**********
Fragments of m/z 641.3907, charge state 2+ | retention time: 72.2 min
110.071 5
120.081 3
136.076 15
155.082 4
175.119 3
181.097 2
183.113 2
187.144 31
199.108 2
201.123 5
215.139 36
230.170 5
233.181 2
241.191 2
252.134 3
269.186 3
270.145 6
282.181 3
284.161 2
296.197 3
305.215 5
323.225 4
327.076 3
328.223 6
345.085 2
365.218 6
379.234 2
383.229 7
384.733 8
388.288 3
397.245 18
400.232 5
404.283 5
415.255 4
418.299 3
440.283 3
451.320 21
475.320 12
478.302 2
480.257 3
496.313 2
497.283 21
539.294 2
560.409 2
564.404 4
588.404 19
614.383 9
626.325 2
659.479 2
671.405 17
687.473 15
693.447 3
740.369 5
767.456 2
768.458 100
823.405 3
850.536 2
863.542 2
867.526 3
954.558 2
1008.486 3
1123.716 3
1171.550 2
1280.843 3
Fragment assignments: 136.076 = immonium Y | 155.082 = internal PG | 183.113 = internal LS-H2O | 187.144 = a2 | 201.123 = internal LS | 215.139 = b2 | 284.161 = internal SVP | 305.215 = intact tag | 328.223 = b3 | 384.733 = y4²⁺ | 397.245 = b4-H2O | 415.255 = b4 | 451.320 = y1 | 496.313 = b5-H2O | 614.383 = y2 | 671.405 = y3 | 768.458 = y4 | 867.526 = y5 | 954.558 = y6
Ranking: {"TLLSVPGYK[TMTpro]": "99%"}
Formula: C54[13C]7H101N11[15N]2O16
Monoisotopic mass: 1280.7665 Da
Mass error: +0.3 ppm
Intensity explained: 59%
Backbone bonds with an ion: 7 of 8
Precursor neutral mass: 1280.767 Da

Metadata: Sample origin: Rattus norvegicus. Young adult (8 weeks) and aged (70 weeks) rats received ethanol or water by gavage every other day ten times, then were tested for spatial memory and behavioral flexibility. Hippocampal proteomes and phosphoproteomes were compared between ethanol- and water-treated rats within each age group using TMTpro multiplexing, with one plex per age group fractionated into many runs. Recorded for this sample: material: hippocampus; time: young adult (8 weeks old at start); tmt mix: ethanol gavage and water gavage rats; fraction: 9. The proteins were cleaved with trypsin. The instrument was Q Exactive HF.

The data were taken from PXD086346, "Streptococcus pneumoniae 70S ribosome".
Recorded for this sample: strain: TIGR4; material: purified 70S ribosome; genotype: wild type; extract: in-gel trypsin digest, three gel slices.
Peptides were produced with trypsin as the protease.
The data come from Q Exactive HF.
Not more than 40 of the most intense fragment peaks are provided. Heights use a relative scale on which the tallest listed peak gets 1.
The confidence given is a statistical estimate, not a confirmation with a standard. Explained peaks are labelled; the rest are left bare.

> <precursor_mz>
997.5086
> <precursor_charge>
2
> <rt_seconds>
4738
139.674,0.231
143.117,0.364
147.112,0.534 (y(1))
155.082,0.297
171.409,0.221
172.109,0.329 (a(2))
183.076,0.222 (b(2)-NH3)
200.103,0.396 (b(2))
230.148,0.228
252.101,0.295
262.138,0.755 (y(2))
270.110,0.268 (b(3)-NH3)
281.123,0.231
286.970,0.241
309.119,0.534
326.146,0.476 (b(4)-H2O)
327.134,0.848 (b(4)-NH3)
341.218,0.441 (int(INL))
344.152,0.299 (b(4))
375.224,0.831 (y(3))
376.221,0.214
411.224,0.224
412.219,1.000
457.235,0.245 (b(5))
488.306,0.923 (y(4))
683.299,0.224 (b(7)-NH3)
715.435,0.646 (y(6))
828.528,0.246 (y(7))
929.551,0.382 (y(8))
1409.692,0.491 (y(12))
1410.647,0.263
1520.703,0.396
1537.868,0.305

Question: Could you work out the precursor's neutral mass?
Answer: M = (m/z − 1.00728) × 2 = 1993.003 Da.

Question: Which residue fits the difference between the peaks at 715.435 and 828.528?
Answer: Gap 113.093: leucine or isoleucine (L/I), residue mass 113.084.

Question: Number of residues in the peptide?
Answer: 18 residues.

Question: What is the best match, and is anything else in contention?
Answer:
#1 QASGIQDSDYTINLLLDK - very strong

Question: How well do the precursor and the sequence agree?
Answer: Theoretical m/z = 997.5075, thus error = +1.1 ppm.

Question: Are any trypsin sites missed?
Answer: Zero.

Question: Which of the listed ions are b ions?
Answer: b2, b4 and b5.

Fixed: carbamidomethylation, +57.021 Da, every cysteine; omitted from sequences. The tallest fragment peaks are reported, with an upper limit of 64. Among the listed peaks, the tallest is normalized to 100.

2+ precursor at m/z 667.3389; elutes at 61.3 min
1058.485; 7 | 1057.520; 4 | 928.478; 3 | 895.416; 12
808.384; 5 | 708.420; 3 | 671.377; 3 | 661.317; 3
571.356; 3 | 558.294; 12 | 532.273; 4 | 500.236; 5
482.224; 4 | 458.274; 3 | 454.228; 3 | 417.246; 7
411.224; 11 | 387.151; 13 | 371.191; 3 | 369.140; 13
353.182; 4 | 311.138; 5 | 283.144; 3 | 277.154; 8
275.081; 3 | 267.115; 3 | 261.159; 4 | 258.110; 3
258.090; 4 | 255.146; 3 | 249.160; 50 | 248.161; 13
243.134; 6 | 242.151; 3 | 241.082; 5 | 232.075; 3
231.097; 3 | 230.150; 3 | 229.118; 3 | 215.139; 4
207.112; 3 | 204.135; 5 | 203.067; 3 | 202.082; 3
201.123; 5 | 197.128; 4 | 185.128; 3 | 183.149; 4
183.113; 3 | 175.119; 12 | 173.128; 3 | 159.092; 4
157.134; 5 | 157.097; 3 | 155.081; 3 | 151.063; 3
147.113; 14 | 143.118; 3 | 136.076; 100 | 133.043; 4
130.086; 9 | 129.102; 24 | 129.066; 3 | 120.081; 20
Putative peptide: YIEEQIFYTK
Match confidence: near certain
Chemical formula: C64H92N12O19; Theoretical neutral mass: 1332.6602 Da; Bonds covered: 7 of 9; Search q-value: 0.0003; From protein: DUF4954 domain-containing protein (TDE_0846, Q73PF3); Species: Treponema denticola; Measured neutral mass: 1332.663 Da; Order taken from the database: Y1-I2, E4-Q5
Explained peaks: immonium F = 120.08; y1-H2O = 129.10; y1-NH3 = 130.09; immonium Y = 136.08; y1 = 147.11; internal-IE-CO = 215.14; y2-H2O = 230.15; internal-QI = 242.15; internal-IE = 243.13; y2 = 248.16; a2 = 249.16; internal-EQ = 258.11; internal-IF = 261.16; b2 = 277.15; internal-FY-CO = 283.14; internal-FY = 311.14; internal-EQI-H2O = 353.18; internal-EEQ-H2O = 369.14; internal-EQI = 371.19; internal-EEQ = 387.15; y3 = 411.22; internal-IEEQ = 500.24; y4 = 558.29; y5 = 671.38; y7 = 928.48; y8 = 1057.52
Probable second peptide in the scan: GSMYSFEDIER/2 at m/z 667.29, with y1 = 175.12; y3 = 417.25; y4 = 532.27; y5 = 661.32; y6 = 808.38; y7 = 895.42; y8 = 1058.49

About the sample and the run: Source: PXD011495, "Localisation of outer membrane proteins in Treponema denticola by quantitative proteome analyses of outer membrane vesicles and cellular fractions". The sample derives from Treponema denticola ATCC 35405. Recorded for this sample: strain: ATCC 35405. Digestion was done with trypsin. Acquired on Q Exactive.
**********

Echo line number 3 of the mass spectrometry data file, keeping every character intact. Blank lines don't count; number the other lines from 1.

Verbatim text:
120.081 3